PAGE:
VBW also sued Commerz Real, a subsidiary of Commerzbank, in relation to claims that its impact fund, klimaVest, has a measurable ecological impact. This is the second time VBW has sued klimaVest. In January 2022, VBW secured a Stuttgart court ruling finding that a previous advertisement was likely misleading to consumers.
Other regulators have received similar complaints. As reported last week, the UK Advertising Standards Agency found, for the first time in the United Kingdom, that sustainability-focused advertisements published by HSBC were misleading.
Press release (German)
Stuttgart Judgment (German)
Japan: Government Releases Human Rights Guidelines
On September 13, 2022, Japan’s Ministry of Economy, Trade and Industry released its Guidelines on Respecting Human Rights in Responsible Supply Chains (the “Guidelines”). Although the Guidelines are not legally binding, they are part of a series of measures under Japan’s national plan for 2020−2025 to promote business and human rights in line with the UN Guiding Principles on Business and Human Rights.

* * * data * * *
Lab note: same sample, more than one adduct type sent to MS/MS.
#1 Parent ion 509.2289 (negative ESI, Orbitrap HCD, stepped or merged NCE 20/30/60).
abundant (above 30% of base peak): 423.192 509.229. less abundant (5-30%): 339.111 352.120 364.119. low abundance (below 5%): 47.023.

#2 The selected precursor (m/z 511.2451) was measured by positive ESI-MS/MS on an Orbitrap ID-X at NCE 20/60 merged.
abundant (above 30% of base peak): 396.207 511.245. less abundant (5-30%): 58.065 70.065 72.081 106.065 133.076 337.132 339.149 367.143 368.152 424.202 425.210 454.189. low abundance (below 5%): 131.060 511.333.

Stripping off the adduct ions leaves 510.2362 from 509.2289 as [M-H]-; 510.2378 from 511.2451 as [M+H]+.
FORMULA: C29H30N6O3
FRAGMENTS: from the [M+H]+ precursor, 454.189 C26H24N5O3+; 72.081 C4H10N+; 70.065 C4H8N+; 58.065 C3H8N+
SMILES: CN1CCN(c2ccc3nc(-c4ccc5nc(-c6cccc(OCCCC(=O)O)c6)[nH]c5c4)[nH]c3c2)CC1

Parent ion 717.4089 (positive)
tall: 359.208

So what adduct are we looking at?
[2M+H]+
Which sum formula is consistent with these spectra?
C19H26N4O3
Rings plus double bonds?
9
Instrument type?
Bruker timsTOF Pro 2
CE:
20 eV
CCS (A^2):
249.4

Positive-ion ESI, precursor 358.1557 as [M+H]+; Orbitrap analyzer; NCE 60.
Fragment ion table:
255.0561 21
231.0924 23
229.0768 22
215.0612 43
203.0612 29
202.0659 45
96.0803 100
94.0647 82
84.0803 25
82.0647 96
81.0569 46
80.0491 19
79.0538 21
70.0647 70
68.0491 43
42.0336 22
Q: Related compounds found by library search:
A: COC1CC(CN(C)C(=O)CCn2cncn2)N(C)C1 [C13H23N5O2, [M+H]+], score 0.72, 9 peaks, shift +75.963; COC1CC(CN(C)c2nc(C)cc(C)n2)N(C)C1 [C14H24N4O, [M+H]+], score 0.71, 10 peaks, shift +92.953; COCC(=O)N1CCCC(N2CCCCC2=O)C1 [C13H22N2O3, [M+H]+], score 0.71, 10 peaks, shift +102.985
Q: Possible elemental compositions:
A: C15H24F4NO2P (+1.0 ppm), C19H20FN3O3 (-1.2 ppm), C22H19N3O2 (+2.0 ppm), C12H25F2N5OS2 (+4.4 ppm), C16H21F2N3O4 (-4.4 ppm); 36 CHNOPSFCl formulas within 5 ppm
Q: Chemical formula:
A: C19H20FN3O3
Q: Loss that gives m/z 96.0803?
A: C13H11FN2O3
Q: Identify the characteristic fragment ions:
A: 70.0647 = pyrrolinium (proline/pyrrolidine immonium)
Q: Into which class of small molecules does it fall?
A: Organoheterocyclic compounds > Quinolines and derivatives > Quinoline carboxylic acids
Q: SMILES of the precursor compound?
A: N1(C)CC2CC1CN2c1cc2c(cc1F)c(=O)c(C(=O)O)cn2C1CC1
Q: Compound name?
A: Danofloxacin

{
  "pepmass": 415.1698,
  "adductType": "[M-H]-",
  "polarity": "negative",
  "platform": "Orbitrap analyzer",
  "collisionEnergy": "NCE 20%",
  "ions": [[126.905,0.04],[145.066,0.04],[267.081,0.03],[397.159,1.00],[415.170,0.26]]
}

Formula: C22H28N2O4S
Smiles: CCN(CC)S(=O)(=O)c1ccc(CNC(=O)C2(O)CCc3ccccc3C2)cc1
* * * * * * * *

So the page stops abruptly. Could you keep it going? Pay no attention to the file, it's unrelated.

The Guidelines target all enterprises, regardless of size, that engage in business activities in Japan. They cover upstream and downstream supply chains as well as any other business partners. Companies are encouraged to engage in efforts covering the following issues (in line with the UN Guiding Principles):
- Human rights policies, meaning that companies should express their commitment to respect human rights in a clearly presented policy;
- Human rights due diligence, which requires companies to identify, assess, and prevent and mitigate adverse human rights impacts, monitor the effectiveness of the measures implemented and disclose information on their activities; and
- Remedies, which require companies to remedy adverse impacts they have caused or contributed to, and to use their leverage with other companies that have done so.
Japan METI – Press Release (English)
Japan METI – Press Release (Japanese)
Guidelines PDF (Provisional English Translation)
Guidelines PDF (Japanese)